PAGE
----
To Win At All Costs

The desire to prevail in disputes and disagreements is natural. This urge is often exploited to favorable effect in athletic contests and warfare. The compulsion to win at all costs takes on more nuanced value when it comes to interpersonal conflicts.

If there has been a falling out and you have come away feeling energized because you “owned” the other person, was this victory really for the best? Even though you technically won the quarrel and appeared to be the victor you may eventually realize that you lost more than you gained.

The victory came at a heavy cost. That is, it eroded your dignity, respect, and trustworthiness. You feel isolated because the other person was deeply hurt. The person and her or his friends have lost their faith in you and are staying away. Was it worth putting your relationships in jeopardy in order to claim victory? Wouldn’t compromise have been better?

We learn the hard way that it is best to choose our battles wisely. We feel temptation to compete with anyone who doesn’t see eye to eye with our views. We want to get our way in order to prove we are right. We hate to be challenged or feel threatened. However, if we engage in every potential disagreement we will dissipate our energy and appear as a hostile player to everybody we meet.

If we engage a dispute against a friend, we greatly risk losing an important ally. Both sides will suffer resentments.  We perceive the other person as a threat to our own success and happiness so we seek to subdue him. The conflict runs the chance of going out of control, then one or the other seeks to win at any cost. This scorched Earth approach ends up being a lose/lose proposition.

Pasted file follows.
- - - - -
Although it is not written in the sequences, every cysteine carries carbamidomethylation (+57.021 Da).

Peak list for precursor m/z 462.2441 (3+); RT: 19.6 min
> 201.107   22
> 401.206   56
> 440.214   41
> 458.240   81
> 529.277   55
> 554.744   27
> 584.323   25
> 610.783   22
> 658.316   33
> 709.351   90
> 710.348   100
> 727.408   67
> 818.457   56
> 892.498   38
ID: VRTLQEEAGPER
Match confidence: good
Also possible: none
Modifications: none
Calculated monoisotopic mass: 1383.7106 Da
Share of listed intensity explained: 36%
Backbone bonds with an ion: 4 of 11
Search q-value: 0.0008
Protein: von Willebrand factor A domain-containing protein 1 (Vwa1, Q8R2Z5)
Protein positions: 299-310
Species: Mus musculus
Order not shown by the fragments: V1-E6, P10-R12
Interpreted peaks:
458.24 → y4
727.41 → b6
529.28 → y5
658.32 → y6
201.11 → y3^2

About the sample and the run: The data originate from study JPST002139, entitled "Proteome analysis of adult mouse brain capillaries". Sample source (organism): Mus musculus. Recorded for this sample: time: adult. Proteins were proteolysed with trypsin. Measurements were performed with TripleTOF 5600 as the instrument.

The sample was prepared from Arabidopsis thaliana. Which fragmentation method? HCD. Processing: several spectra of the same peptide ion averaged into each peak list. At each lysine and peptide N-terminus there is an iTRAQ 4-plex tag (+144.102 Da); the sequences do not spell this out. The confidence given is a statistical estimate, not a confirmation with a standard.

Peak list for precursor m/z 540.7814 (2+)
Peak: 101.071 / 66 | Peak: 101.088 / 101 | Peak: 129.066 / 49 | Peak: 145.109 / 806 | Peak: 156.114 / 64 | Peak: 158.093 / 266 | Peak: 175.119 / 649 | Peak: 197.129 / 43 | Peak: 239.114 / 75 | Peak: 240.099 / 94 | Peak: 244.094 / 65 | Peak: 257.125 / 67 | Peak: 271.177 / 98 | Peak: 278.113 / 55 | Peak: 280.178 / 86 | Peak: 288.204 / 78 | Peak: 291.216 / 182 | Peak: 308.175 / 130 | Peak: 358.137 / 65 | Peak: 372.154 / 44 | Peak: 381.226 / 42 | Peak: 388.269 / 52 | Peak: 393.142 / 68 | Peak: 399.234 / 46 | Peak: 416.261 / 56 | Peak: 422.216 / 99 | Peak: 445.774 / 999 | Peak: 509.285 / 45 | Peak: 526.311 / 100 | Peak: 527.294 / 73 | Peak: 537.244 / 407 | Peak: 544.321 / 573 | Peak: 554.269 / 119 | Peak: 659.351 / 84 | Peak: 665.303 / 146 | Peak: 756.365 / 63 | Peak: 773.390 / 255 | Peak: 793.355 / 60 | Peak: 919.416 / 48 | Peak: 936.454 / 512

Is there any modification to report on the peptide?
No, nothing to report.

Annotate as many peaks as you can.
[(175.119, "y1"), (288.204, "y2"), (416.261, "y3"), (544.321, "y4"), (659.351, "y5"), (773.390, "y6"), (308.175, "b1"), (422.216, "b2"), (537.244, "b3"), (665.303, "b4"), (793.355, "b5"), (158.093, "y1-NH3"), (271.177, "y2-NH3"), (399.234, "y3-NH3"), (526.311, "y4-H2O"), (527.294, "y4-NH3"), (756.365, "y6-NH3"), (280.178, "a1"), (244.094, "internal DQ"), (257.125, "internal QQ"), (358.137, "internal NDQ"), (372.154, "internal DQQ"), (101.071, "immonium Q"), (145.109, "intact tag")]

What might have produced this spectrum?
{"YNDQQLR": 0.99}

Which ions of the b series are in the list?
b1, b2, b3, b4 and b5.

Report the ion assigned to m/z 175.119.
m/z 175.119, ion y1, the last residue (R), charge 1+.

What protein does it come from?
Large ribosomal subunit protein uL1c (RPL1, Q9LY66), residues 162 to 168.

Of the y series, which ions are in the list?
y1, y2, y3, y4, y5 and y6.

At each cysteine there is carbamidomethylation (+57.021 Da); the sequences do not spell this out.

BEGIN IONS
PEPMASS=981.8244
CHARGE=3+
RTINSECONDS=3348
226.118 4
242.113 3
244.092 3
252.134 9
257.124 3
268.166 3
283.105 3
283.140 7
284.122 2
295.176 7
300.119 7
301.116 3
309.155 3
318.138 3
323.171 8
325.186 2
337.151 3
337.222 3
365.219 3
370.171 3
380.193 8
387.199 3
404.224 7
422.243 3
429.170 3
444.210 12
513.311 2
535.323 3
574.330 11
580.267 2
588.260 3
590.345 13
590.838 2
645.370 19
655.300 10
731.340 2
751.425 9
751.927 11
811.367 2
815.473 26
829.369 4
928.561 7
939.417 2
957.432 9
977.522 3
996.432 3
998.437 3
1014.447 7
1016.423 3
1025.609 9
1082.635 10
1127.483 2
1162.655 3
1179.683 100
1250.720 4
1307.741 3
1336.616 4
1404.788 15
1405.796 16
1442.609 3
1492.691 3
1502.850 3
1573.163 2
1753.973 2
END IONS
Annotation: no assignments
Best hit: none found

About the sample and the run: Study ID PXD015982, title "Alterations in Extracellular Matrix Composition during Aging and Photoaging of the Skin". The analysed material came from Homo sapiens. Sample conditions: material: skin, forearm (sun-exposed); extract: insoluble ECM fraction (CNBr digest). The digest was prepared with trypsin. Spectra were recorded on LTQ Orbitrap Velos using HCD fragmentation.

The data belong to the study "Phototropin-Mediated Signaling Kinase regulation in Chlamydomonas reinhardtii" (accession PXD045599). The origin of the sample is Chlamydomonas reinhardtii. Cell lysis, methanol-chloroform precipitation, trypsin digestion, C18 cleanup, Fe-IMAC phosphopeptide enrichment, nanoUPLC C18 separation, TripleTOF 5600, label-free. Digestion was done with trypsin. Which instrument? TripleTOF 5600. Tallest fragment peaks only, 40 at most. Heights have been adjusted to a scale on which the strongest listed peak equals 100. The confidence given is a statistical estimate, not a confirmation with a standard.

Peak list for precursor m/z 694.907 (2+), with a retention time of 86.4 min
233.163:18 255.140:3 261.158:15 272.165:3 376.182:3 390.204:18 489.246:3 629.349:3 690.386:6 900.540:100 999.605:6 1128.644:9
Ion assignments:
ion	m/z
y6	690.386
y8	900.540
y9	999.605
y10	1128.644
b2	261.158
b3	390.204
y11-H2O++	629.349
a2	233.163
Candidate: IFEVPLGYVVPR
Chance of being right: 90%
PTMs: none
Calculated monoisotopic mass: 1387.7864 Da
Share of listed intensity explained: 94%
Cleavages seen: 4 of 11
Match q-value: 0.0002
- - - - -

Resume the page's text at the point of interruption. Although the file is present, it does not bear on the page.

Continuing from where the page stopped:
When we engage in a serious quarrel and later realize the win has taken a toll, this is a signal to apologize to the other party. The longer we procrastinate and brood about the scenario, the more we convince ourselves that we were correct. Then we become more set in our ways. To apologize becomes more difficult or we may forgo apology altogether. This will further test our relationship and possibly strain it to the breaking point.

It is best to request a truce and make amends. We can seek out common ground and ask for forgiveness so everyone can put the dispute to rest. This needs to be done sincerely so as not to manipulate or wiggle our way out of the uncomfortable situation. Despite our best efforts our victory at all costs may still turn out to be a big loss for one or both parties.

There will be the choice between reconciliation or continued enmity by both parties. By winning the argument ruthlessly, we may have caused irreparable damage. In the end we come to realize that all that effort was in vain. After the communication breakdown the end result was a no win/no win.

If the relationship is damaged beyond repair, that becomes an opportunity to pause and consider positive change. What can be learned from the experience? What did we do to contribute to the failure? All we can do in the end is apologize and let the chips fall where they may. Whatever happens, it is time to move on while keeping the lessons learned in mind.


The Blue Jay of Happiness ponders advice from military strategist, general, philosopher, and writer, Sun Tzu. “He will win who knows when to fight and when not to fight.”

About swabby429

An eclectic guy who likes to observe the world around him and comment about those observations.
This entry was posted in Contemplation, Friendship, philosophy and tagged , , , , . Bookmark the permalink.

6 Responses to To Win At All Costs

  1. Cindy Gelpi says:

    Thanks, I needed to hear this today.

  2. Alien Resort says:

    I like to play Scrabble against the computer. Hard feelings are rare and don’t last long.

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